Hurricane Irma, downgraded to a tropical storm when it entered the state, damaged about 30 percent of Georgia’s pecan crop, and the storm’s effects could linger into next growing season, according to University of Georgia Cooperative Extension pecan specialist Lenny Wells.
In the U.S., the most toxic pesticides can only be purchased and used by those who’ve undergone rigorous training. In some other countries, that’s not the case. Mickey Taylor, who coordinates Georgia’s Pesticide Safety Education Program (PSEP) through University of Georgia Cooperative Extension, recently attended a conference in Qui Nhon, Vietnam. There, Taylor discussed best practices for implementing pesticide regulation and education programs in emerging economies.
A second food retail revolution, unlike the first, which was spearheaded by new entrants, is being led by existing industry leaders. For this reason, in addition to lessons learned from the many failures so far, the second-generation revolution is likely to succeed.
The new year is a time for making new personal resolutions. Consider also making some resolutions to prevent problems in the garden throughout 2018. These gardening resolutions could even be easier to keep than personal resolutions like eating less and exercising more.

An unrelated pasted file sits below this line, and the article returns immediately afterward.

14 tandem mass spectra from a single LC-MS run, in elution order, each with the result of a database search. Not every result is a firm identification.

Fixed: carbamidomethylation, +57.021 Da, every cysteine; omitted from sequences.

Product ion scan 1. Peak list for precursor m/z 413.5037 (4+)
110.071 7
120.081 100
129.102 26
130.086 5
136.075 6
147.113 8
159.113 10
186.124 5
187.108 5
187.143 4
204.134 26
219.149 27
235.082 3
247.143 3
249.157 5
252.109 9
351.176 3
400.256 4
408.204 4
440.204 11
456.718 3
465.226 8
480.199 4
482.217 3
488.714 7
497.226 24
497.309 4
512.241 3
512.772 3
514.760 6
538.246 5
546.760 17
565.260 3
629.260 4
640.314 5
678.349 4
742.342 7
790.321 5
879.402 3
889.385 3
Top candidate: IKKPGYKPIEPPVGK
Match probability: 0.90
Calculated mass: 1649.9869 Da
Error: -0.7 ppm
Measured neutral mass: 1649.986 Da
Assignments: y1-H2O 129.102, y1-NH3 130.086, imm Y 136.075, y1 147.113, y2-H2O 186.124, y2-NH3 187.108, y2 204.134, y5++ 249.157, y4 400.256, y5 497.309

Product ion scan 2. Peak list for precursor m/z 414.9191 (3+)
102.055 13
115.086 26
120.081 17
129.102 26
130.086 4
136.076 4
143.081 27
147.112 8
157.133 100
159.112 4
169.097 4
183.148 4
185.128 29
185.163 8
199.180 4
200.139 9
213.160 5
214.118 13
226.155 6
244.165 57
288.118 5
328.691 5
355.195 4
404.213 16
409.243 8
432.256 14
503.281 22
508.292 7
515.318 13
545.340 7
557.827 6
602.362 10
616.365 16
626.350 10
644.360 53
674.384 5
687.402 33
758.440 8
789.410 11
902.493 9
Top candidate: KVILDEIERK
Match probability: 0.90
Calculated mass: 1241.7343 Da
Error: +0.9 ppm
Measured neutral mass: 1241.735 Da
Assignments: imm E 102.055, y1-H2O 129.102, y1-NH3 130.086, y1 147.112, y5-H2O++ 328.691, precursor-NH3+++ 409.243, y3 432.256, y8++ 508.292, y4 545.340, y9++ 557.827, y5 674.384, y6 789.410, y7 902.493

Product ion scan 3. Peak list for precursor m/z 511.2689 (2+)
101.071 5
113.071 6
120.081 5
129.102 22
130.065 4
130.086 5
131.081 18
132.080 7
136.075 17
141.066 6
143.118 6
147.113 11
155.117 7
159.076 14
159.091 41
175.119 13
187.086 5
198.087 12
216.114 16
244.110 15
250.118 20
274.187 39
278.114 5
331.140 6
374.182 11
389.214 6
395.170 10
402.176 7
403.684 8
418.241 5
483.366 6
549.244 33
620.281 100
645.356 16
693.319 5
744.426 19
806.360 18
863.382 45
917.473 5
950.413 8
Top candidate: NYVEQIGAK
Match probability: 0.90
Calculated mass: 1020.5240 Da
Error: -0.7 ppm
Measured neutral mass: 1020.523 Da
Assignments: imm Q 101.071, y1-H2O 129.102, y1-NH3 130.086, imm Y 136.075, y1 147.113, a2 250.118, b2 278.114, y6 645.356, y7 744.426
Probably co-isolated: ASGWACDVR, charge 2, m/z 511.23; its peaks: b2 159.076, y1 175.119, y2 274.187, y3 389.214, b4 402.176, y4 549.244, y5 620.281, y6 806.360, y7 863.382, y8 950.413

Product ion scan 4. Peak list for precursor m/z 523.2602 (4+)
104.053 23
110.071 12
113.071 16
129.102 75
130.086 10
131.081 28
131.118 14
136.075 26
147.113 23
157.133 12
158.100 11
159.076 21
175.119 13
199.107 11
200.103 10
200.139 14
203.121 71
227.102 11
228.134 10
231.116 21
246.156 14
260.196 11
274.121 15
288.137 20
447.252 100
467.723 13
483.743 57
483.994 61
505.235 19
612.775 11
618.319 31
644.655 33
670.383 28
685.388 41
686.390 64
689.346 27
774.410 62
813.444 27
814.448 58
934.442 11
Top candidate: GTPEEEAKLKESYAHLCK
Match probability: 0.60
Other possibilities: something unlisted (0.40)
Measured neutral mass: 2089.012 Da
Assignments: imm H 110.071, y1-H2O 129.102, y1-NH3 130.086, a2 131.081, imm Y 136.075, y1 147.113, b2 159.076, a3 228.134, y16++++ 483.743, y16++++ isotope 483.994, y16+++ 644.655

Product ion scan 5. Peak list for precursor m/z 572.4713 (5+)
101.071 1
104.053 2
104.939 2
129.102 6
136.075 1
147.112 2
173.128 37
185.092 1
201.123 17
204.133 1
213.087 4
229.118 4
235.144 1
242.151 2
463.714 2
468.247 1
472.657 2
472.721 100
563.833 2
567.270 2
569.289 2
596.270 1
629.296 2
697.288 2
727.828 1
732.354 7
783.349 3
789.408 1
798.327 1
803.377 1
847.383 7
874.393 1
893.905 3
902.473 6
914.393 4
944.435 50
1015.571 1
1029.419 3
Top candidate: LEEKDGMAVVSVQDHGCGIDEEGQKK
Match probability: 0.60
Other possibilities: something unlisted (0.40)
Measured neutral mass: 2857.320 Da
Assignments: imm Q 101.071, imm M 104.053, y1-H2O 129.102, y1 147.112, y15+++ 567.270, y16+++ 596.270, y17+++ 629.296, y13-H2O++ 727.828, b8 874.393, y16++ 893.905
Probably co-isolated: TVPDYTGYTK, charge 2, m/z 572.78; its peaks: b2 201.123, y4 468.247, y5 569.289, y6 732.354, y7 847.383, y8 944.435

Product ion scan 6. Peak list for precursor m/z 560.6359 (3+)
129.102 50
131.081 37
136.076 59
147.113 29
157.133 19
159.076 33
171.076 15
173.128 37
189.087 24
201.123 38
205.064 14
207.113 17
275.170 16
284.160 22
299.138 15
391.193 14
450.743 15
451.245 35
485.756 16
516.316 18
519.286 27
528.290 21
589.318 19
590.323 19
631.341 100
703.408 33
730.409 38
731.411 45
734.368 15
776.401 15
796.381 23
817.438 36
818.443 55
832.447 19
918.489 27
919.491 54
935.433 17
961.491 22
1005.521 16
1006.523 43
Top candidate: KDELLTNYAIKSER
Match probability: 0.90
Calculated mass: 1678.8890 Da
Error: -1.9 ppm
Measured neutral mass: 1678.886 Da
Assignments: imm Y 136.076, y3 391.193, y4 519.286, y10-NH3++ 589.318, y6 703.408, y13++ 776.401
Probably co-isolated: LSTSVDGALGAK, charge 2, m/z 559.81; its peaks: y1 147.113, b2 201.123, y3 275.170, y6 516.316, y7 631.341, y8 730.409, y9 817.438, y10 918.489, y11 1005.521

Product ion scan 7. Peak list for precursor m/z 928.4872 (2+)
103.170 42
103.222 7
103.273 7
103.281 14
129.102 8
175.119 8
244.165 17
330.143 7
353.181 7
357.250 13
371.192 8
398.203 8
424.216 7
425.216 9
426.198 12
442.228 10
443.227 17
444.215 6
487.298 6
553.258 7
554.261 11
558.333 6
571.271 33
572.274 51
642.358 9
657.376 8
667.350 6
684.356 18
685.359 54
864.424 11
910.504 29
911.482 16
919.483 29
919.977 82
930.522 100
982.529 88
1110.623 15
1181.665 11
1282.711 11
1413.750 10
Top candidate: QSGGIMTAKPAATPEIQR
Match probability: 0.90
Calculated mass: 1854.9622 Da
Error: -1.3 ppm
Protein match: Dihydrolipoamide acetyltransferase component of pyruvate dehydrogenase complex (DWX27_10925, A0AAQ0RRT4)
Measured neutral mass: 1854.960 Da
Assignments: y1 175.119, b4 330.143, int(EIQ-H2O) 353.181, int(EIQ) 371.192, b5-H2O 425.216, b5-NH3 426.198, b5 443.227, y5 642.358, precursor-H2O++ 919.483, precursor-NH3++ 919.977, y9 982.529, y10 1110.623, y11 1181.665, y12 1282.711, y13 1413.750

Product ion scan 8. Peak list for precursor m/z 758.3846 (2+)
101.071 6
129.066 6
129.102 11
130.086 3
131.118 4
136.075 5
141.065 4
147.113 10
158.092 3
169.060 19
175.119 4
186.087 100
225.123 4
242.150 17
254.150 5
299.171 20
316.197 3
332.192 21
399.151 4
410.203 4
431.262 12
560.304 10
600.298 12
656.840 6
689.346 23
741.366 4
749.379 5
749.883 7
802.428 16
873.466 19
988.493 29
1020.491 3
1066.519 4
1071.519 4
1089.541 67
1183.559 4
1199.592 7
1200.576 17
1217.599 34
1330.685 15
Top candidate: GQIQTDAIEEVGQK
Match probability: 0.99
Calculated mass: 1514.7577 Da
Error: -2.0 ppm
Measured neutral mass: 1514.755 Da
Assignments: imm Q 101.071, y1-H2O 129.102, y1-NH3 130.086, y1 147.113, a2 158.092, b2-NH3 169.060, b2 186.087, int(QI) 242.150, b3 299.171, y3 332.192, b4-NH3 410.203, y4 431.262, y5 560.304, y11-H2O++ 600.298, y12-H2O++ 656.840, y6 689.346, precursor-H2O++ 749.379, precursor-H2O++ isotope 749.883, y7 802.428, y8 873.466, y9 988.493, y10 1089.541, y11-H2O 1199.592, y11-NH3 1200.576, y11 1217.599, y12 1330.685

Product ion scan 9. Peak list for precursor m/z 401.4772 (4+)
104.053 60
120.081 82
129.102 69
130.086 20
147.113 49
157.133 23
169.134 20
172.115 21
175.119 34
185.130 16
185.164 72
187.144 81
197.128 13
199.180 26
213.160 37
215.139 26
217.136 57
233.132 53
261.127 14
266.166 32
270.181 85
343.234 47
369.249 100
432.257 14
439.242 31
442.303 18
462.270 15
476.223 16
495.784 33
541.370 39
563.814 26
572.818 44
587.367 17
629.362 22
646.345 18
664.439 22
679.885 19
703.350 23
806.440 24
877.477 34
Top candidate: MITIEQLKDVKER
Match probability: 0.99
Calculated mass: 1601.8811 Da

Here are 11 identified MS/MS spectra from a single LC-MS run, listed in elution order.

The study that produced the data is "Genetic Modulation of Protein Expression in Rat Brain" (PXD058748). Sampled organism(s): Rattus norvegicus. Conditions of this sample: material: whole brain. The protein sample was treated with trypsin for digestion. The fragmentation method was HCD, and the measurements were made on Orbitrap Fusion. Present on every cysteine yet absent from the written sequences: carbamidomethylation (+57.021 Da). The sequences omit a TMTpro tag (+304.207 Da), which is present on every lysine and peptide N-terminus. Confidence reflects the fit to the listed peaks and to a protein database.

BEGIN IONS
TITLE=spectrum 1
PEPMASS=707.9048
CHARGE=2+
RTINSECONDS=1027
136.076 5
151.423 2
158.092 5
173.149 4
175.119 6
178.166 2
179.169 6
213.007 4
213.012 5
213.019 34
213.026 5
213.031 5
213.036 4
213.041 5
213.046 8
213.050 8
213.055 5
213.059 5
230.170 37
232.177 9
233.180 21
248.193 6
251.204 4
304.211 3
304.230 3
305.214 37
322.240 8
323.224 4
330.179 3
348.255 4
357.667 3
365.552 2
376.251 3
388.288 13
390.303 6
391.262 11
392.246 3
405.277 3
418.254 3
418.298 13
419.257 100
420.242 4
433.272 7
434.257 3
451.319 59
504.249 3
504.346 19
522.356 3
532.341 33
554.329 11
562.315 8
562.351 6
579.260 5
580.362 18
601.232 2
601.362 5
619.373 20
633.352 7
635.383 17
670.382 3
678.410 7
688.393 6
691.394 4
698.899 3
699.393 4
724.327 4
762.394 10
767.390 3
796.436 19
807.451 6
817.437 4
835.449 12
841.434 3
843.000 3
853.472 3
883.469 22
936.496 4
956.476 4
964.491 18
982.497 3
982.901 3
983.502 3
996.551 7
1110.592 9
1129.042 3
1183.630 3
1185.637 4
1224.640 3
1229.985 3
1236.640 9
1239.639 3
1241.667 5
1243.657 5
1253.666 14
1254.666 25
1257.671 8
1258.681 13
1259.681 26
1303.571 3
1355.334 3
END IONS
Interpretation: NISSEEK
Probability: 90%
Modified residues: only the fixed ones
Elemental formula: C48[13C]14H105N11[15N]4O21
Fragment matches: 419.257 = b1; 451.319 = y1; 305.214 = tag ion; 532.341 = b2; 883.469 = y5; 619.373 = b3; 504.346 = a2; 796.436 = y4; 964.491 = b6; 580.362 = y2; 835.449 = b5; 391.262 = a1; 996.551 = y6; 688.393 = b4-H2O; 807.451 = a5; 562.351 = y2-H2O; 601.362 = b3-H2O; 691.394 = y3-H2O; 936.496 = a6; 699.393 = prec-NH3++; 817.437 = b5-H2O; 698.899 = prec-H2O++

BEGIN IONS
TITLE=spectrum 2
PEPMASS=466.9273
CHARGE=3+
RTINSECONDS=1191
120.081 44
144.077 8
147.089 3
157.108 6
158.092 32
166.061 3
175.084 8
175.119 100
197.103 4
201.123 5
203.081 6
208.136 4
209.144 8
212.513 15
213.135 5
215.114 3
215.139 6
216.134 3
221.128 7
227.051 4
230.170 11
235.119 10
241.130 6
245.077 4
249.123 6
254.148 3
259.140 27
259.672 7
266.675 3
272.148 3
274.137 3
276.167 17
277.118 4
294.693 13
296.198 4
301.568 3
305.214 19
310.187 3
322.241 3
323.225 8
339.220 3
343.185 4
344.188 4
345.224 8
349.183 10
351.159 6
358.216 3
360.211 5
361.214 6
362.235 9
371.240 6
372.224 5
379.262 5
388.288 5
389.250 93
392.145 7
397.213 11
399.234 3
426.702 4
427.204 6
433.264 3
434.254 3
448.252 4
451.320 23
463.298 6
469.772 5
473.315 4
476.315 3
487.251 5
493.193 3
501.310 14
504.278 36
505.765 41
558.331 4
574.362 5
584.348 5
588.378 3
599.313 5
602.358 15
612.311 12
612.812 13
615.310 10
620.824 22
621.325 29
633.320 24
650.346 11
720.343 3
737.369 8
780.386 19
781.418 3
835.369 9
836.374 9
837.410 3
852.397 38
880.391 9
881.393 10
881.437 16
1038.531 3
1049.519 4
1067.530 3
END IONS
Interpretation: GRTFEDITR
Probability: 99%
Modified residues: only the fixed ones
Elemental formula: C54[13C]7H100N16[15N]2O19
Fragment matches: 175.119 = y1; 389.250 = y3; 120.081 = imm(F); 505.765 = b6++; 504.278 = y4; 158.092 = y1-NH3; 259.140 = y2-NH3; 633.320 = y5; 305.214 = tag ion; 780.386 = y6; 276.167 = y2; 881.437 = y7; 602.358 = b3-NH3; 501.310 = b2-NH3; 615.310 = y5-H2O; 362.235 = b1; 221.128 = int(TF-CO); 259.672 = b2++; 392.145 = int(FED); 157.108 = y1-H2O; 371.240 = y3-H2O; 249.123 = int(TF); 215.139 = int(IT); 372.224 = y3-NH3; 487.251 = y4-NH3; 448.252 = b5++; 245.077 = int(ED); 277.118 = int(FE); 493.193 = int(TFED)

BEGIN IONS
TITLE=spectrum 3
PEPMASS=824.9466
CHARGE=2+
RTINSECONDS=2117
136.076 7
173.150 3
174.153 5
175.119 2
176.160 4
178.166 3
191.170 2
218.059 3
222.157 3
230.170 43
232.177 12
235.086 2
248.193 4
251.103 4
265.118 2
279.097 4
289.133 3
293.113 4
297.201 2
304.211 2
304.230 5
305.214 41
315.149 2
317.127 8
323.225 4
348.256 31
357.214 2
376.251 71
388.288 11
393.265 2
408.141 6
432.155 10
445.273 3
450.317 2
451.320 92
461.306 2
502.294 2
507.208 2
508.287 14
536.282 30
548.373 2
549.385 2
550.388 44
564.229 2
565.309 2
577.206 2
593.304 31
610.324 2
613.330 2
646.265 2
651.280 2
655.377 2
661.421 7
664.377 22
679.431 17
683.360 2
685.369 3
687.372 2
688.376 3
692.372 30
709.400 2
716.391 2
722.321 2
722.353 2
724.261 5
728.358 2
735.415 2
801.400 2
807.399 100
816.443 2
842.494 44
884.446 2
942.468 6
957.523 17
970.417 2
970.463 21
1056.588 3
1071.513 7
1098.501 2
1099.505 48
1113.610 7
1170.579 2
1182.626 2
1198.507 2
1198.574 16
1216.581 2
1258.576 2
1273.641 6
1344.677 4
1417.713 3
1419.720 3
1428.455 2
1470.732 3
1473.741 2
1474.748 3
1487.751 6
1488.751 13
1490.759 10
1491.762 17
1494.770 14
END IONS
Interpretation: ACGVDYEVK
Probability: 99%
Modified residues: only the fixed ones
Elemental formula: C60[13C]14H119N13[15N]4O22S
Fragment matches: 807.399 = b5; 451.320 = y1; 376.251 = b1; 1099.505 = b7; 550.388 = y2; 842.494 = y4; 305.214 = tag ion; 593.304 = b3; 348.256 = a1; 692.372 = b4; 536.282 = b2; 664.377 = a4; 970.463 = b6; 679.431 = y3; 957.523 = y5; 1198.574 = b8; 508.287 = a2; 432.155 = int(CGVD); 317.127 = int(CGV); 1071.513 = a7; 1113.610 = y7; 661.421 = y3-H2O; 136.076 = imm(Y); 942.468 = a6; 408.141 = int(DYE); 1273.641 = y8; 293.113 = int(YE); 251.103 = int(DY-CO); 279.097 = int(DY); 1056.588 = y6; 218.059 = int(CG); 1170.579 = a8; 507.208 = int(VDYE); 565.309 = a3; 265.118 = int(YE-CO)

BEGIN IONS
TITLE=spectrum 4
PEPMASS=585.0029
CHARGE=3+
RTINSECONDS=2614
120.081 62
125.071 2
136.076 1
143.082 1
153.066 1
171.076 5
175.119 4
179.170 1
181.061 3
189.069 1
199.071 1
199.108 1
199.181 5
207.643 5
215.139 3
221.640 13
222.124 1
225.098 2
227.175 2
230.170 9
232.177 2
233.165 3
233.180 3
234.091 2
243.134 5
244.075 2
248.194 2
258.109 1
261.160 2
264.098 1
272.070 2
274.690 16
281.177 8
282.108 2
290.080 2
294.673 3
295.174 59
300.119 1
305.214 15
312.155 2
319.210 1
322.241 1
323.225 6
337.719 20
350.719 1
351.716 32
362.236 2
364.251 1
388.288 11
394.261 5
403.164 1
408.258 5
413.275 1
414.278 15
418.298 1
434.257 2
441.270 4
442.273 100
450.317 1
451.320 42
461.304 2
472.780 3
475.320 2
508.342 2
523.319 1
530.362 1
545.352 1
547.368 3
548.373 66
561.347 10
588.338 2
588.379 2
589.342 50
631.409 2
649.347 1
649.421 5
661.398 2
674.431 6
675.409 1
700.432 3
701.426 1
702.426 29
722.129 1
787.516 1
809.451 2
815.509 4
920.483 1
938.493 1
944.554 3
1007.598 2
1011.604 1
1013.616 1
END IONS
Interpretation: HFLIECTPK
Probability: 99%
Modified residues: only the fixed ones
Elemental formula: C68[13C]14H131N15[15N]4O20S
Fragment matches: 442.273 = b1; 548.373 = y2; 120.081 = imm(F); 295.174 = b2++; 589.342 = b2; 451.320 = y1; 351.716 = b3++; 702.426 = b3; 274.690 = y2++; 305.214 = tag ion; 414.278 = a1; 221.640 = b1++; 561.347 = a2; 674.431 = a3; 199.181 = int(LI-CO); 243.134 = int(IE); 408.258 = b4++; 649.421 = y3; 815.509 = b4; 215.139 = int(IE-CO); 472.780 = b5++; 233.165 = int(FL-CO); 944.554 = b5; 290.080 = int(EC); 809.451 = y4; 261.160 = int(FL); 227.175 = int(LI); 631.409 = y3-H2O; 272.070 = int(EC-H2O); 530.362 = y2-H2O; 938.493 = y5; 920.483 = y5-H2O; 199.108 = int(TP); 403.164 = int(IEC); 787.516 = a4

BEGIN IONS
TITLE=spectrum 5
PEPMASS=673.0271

Most gardeners know that getting poinsettias to rebloom is a task that is beyond formidable. However, the Christmas cactus, which is rare in beauty, is actually easy to grow and rebloom, maybe even for the rest of your life.
While deer can survive for a relatively long period of time on little to no food, the effects of a nutritional deficiency can be seen for up to two years after the deficiency. This often results in decreased body weights, decreased birth weights and decreased antler mass across the population.
The University of Georgia Peanut Team will provide Georgia producers a glimpse into the upcoming growing season when it hosts the UGA peanut production seminar at the annual Georgia Peanut Farm Show and Conference on Thursday, Jan. 18.
University of Georgia Cooperative Extension agents in Telfair and Tattnall counties help children travel safely by teaching their parents how to properly install car seats.
Each year, hundreds of people are killed and thousands are hospitalized by exposure to carbon monoxide (CO) — an invisible, odorless gas that can seep into homes from faulty furnaces or poorly ventilated generators.
As part of a contest conducted by University of Georgia Cooperative Extension’s Radon Education Program, students from across the state created posters highlighting the dangers of radon, an odorless, colorless and flavorless gas that is present in some Georgia soils.
Formerly referred to as FACES, our media newswire continues to feature stories from the CAES news team relating to family, agricultural, consumer and environmental sciences, as well as UGA Extension news.